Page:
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Dressing a diva: the art of crafting a legend of the silver screen

Rare archival images of the Institute of Theatre and Opera of the Fondazione Giorgio Cini and costumes by world-renowned master tailor Stefano Nicolao, honour legendary Italian actress Lyda Borelli

Lyda Borelli - ©Kaulak

• The exhibition displays a selection of costumes, videos, images and documents from the archives of the Institute of Theatre and Opera of the Fondazione Giorgio Cini

• Some of the costumes, a copy of those worn by Lyda Borelli, recreated by Stefano Nicolao, Venice-based master costume-maker for stage and film, by appointment for the Institute of Theatre and Opera. Collectively, shed light on creating the allure of a diva

• The ground breaking theatre career of Lyda Borelli, wife of Vittorio Cini, is explored in light of her image as a modern woman of the belle époque

Dressing a Diva is curated by the Institute of Theatre and Opera of the Fondazione Giorgio Cini, a non-profit cultural institution based in Venice, which is also the site of Homo Faber. The exhibition draws on the remarkable archives of its Institute of Theatre and Opera including those of important set designers, directors and actors of the 20th century.

The Institute houses a collection of images and materials that illustrate the ground breaking career of Lyda Borelli. Known as a legendary actress of silent films, her image as a modern woman in the early 20th century was forged in part by the characters she played on stage and on film. But she was also one of the first female theatre company leaders in Italy.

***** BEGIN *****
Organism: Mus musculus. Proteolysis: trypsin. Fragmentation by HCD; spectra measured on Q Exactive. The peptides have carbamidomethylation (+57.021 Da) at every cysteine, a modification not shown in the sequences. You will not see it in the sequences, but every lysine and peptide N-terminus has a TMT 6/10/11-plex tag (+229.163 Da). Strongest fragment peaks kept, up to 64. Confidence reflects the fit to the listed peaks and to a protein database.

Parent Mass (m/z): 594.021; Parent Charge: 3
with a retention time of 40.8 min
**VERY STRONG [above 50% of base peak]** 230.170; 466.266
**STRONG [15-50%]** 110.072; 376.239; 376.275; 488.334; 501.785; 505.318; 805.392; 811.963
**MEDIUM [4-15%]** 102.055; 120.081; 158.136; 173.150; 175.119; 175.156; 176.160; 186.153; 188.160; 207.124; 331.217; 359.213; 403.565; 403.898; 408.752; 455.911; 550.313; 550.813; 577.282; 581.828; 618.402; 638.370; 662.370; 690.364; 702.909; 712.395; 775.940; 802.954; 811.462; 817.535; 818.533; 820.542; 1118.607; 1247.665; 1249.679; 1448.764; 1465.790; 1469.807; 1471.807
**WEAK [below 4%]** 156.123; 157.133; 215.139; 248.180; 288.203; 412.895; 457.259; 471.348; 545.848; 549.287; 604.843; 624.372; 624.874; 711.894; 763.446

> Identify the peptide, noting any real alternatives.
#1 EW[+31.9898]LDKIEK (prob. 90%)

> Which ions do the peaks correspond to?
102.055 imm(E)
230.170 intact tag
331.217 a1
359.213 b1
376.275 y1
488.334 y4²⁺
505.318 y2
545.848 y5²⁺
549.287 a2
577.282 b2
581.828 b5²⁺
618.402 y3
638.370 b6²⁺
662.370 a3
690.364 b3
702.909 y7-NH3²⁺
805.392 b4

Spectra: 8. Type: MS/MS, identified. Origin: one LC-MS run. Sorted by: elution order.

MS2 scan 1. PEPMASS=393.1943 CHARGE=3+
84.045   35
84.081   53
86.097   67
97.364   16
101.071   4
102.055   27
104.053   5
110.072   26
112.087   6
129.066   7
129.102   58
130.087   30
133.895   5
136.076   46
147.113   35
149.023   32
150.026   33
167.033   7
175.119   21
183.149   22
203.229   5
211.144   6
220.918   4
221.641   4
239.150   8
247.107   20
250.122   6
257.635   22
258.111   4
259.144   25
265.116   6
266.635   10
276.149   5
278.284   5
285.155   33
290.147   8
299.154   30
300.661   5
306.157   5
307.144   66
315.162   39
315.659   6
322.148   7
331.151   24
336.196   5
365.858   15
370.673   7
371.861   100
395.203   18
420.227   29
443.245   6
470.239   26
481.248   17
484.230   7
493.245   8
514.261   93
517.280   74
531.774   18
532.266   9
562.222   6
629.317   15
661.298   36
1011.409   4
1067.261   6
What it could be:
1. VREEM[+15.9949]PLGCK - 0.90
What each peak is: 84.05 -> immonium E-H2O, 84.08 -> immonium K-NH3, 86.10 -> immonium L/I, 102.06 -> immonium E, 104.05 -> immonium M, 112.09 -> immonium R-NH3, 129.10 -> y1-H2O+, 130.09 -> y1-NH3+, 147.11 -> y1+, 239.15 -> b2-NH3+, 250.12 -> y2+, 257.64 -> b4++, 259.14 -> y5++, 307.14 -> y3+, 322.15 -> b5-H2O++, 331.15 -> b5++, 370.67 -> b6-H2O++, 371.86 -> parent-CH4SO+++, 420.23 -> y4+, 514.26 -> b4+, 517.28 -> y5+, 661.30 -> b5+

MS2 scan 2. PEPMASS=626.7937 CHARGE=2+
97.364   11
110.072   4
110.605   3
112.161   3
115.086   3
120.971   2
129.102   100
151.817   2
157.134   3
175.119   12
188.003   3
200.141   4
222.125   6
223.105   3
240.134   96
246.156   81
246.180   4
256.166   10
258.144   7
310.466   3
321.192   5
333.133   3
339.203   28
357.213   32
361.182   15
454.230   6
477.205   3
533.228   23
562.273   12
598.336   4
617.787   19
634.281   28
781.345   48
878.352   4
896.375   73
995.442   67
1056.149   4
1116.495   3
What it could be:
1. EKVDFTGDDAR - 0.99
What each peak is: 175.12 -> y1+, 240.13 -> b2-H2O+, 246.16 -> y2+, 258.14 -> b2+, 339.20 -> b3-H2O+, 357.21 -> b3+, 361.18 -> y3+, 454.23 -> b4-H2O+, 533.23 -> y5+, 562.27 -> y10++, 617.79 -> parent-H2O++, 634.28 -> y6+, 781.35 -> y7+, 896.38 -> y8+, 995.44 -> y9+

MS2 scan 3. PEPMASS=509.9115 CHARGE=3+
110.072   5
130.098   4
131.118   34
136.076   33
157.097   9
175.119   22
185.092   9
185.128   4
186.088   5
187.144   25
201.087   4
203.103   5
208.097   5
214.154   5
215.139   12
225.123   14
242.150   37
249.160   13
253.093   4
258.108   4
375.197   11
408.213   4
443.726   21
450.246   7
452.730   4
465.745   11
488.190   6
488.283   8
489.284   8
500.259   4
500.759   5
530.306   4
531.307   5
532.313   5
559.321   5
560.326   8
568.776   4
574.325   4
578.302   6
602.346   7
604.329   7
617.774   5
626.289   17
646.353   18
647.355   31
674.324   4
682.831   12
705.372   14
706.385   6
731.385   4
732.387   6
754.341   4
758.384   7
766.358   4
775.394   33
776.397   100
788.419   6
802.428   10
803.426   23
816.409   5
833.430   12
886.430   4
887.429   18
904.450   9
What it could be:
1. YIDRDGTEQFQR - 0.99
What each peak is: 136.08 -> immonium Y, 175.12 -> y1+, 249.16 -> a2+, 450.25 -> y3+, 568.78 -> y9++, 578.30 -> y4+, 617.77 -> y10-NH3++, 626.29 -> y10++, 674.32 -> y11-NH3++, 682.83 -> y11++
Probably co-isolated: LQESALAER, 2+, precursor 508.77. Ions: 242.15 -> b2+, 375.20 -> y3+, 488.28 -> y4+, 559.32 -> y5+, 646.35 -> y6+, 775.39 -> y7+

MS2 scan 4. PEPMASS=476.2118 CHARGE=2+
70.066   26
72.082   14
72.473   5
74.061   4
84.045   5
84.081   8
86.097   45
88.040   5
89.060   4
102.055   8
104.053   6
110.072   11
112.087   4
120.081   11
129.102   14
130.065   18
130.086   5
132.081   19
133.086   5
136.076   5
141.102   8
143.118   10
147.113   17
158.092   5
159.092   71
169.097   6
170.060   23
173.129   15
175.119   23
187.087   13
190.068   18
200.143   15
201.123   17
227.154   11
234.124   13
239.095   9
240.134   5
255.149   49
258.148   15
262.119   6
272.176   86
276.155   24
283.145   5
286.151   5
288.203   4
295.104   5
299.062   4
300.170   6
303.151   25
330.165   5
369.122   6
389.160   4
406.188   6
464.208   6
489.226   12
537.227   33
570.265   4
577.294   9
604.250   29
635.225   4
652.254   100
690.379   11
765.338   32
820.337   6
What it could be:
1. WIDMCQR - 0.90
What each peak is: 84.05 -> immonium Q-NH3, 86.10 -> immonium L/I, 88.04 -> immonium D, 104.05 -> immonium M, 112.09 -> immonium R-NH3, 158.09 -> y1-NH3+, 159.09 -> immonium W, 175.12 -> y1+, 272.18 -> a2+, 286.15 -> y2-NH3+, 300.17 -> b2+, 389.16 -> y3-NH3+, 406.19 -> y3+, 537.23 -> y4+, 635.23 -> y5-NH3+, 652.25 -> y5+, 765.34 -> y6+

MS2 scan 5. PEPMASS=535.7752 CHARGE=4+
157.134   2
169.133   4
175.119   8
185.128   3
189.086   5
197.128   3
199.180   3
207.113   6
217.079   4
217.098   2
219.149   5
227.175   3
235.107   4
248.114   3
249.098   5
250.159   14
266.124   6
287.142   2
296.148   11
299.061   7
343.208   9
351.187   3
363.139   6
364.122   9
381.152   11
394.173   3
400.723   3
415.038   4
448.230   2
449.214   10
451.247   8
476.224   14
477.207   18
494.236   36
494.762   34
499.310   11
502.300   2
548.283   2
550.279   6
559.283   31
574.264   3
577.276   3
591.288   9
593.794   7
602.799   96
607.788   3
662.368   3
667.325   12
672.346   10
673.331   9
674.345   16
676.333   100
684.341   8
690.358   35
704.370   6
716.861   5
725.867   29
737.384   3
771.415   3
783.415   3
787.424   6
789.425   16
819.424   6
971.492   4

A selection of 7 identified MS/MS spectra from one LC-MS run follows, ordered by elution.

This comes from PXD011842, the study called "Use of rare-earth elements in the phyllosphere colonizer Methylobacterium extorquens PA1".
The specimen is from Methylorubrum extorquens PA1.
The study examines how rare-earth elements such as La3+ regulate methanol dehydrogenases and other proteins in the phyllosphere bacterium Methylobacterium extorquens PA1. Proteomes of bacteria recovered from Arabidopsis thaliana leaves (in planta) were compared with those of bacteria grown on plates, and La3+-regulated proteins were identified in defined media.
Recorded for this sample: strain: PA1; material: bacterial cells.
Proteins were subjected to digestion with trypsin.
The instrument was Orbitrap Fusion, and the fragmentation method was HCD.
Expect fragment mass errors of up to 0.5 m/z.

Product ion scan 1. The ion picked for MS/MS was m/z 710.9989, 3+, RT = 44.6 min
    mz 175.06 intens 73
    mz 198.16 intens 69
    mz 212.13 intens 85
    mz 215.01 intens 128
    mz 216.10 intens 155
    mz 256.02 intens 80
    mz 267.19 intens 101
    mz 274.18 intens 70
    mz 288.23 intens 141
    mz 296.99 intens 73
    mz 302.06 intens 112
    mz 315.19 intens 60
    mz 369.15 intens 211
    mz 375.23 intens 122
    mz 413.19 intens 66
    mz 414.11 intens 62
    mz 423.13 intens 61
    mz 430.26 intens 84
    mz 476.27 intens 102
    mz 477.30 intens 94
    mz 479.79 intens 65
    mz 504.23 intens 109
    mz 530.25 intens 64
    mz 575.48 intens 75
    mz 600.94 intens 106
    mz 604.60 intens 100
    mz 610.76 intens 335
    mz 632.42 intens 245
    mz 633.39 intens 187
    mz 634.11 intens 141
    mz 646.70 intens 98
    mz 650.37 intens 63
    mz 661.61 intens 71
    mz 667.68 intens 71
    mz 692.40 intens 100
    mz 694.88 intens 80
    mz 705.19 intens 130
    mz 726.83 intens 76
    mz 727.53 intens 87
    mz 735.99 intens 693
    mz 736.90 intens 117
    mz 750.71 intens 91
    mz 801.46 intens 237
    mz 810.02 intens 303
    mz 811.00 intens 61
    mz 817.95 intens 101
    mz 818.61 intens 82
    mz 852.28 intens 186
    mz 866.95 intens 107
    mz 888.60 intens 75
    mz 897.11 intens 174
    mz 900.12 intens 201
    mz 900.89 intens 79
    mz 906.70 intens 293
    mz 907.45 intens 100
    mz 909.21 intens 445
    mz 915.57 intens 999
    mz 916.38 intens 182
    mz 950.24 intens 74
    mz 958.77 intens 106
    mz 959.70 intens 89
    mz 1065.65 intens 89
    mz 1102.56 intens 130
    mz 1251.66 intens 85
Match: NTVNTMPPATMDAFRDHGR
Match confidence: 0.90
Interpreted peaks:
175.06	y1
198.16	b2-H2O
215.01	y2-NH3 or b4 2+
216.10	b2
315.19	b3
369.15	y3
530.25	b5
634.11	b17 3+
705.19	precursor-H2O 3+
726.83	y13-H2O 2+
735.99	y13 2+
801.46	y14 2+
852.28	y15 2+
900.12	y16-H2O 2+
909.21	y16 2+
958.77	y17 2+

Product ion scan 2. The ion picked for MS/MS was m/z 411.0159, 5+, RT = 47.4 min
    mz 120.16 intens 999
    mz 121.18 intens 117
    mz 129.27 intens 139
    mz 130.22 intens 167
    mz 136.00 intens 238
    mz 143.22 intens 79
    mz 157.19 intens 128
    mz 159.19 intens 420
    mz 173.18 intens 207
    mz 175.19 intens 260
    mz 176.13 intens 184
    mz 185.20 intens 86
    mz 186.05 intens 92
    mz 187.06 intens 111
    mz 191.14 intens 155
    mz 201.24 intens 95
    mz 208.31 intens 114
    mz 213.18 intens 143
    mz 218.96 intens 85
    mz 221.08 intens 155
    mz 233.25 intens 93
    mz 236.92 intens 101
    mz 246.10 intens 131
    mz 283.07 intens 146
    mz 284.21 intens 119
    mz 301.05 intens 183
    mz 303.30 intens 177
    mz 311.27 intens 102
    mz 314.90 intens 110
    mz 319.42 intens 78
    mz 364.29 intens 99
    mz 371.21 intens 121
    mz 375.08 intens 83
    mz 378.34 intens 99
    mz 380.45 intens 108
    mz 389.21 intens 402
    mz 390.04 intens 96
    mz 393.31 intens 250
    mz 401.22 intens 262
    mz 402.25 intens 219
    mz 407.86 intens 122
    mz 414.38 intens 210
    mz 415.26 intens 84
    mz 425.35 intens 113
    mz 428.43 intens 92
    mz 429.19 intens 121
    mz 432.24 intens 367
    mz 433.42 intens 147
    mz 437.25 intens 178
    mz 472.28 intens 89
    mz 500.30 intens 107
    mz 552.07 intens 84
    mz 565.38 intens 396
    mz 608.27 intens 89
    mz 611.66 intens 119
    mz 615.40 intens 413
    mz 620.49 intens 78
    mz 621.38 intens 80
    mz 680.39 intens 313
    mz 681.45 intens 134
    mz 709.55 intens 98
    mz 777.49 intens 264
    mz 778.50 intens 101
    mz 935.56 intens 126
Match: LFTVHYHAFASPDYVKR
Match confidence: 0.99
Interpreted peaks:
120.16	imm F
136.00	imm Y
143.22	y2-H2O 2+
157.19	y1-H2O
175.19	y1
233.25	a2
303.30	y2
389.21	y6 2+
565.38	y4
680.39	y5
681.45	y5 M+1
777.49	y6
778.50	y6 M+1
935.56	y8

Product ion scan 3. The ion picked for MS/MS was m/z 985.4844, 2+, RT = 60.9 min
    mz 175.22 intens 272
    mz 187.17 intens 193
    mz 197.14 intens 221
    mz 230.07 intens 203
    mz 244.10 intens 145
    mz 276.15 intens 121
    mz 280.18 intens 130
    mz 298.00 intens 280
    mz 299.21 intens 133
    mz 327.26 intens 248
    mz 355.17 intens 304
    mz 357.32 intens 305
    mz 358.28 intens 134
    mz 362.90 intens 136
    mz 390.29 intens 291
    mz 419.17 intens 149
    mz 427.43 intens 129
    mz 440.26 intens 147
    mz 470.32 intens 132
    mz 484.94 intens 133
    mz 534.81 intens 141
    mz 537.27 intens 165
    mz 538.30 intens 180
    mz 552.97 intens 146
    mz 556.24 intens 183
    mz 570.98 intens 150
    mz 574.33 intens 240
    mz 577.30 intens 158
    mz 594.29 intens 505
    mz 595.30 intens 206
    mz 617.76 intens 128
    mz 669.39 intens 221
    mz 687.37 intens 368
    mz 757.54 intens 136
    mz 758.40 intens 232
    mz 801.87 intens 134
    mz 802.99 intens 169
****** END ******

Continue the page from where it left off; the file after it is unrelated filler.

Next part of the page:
Dressing a Diva displays a selection of Nicolao’s original costumes created by appointment for the Institute of Theatre and Opera to celebrate the early 20th century actress Lyda Borelli, wife of Vittorio Cini, who founded the Fondazione Giorgio Cini.

In addition to the beautiful costumes, the exhibition displays videos, images and archival material from the Foundation’s Institute of Theatre and Opera, revealing the fine craftsmanship behind creating the allure of a diva. Based in the heart of Venice, Master tailor Stefano Nicolao has been making period costumes for theatre, opera, ballet, film and television productions all over the world for more than four decades.

“The art and charm of Lyda Borelli left a permanent impression on the theatre scene and style of the early 20th century.” – Curator and Professor of theatre studies Maria Ida Biggi (Director of the Institute of Theatre and Opera)

Dressing a Diva is set in Eleonora Duse’s room at Fondazione Giorgio Cini. It is one of 17 exhibitions that comprise Homo Faber, organised by the Michelangelo Foundation.

Lyda Borelli - ©Kaulak Notes for editors
Homo Faber
Crafting a more human future
Fondazione Giorgio Cini, San Giorgio Maggiore, Venice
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Homo Faber is the main event organised by the Michelangelo Foundation for Creativity and Craftsmanship, an international non-profit organisation based in Geneva, Switzerland, which was set up to celebrate and preserve master craftsmanship around the world and strengthen its connection to design. Rooted in a tradition of culture and excellence and in the realities and challenges of today’s global economy, the foundation aims to support those who dedicate themselves to the pursuit of master craftsmanship and to foster a new cultural movement built around the values that are essential for their work. The Foundation focuses on Europe as a starting point for its activities, in recognition that craftsmanship has been a vital part of the economic and cultural fabric of the region for centuries, providing both a rich heritage and a competitive advantage in a global world.